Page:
We, the potentially adoring public, didn't exactly go for the last movie musical sent our way, "Topsy Turvy" (1999) so why would Hollywood give the genre another try? Well, even if a genre doesn't work as well at the boxoffice as it once did doesn't mean it's dead for all time. And so, 20th Century Fox Film in association with Baz Luhrman, director, ("Romeo + Juliet", Strictly Ballroom") gives it another try and we think it'll please afficionados, lovers on a date, and a few others.
It's a boisterous, panache-filled, colorful dance-a-thon love story that cleverly incorporates pop tunes from the late 20th century. Its repeated device is to introduce song lyrics as spoken dialogue, which then leads into the production number -- a rather bold device for any director other than Baz Luhrmann whose stock in trade is over the top. But that doesn't mean that it doesn't work as part of his extremist style of storytelling and entertainment.
He brings back a star of "Topsy Turvy", Jim Broadbent, who here, as Zidler (play on Zeigler of follies fame?), is the owner/manager/announcer/singer of the Moulin Rouge, fabulous Parisian nightspot that seems never to be wanting for a panting full house but which is close to ruin financially. This despite the fact that the lead singer/performer/courtesan is the fabulous Satine (Nicole Kidman) who, it would seem, has a virtually global audience. But, close to bankruptcy it is, we are told, and Zidler must succumb to the offer by Duke of Monroth (Richard Roxburgh) for a loan whose collateral is not just the club itself, but its chief attraction, Satine.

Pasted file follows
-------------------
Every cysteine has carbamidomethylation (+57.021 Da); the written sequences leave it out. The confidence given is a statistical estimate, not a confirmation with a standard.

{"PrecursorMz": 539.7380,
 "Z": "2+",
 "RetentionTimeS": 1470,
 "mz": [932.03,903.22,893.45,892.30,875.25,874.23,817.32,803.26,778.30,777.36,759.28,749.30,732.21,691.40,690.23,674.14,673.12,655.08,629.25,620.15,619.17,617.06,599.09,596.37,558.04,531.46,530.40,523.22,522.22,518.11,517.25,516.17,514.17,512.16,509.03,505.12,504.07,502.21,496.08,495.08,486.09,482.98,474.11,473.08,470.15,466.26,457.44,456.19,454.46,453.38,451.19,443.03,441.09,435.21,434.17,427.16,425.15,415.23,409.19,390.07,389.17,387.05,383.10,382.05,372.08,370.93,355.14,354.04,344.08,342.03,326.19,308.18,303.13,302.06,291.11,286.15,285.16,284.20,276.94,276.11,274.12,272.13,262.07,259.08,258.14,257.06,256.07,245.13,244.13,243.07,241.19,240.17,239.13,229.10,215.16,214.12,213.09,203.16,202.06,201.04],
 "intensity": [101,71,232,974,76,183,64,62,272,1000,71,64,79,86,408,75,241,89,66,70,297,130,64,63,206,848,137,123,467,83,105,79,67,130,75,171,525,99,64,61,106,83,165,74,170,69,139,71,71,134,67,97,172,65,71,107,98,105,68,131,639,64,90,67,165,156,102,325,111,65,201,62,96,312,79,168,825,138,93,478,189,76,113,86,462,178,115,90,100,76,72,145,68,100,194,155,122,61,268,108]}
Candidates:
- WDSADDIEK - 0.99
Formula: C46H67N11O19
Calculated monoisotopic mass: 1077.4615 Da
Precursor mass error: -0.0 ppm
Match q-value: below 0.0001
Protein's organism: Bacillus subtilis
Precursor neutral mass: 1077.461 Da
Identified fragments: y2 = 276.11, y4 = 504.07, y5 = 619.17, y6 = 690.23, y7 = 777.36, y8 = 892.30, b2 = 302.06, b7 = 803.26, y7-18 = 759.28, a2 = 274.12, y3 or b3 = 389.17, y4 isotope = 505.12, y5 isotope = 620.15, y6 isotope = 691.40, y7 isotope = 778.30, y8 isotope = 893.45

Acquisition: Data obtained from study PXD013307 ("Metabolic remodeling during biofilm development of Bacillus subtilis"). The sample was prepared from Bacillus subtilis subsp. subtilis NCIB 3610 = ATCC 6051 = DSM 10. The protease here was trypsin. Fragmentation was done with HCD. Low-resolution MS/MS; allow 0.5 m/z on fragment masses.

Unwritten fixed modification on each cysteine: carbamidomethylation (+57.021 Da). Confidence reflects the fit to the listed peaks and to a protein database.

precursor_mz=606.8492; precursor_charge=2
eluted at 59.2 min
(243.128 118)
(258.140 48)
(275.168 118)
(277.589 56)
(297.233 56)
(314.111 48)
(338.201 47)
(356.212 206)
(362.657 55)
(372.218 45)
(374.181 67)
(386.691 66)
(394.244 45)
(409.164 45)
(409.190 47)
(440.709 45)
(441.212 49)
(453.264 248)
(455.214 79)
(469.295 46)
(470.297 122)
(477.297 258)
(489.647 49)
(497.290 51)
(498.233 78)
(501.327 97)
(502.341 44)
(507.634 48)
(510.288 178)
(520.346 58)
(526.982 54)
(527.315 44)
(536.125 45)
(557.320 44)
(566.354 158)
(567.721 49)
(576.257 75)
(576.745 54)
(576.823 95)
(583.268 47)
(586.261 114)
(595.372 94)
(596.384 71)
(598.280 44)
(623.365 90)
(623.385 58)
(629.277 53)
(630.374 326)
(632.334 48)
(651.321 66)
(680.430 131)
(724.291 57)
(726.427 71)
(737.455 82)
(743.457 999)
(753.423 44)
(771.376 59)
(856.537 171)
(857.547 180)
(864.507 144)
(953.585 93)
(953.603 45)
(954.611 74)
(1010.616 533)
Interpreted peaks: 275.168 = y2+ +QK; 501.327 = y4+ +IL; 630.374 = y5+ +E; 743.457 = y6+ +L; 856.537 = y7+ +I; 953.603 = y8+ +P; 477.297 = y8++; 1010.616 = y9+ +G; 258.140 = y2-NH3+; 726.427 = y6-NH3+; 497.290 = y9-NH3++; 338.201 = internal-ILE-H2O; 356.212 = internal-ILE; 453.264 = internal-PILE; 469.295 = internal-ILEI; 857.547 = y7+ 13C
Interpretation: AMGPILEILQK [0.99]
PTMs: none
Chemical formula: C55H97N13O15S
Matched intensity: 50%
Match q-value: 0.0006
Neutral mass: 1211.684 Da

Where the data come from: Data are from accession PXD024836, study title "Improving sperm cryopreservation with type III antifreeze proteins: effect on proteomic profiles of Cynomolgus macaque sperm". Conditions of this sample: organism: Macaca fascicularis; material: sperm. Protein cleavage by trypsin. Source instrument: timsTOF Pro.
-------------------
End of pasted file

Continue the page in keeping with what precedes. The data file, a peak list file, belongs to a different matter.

Obviously, Zidler will stop at nothing to save his club (it's an institution of indisputable importance, is it not?) and pretty soon Satine is compromised. But, how do you compromise a courtesan whose business it is to satisfy customers both public and private? Well, by making her fall in love with a pauper, that's how.
Enter handsome but penniless Christian (Ewan McGregor), a writer from the wrong side of Montmartre, living, somehow, in a hotel where they rent rooms by the day and don't mind the chatter of his typewriter. It's no easy task to win the love of the rage of Paris but pretty soon it's a contest between the handsome, lovable pauper and the Duke who has on his side the salvation of the Moulin Rouge.
The contest is dramatized through a play within a play as Christian comes up with a scenario for the club's next public presentation, a story about a love triangle that parallels his own. And, since such a contest wouldn't be real enough for the emotional involvement desired, Luhrmann and co-writer Craig Pearce provides the tragic vulnerability of their perfect specimen Satine as fleshed out so magnificently by Nicole Kidman by investing her with the fatal disease, consumption (tuberculosis).
Kidman is sinuously sumptuous and, in her full-out rendering of a fabulous song and dance girl after a filmography as a pretty well straight dramatic actress brings to mind a similar breakout, that of Michelle Pfeiffer amazing the film world with talents never suspected in "The Fabulous Baker Boys". Kidman brings that big an effect to the audiences of 2001 with her delicate grace and tough comeliness. She can act, she can dance, she can sing. She's convincing.
McGregor is the ideal cleft-chin sweeheart who convinces us that he can appeal to a woman who has Paris at her glorious feet. He's been called a "nouveau Gene Kelly" (Time Magazine) but we think more in terms of legitimate contender for male star of the year award. He's got it and Luhrmann makes good use of it.
As he does of his entire cast and crew. The fantasy Paris is replete with sets and costumes that convey the period and places by Luhrmann's wife, Catherine Martin, who will not go unnoticed at Oscar time. The costumes blur with color and choreography in the wonderful light of cinematographer Don McAlpine ("Stepmom", "Romeo + Juliet", Mrs. Doubtfire").
Estimated cost: $50,000,000. Projected U.S. boxoffice: $52,000,000.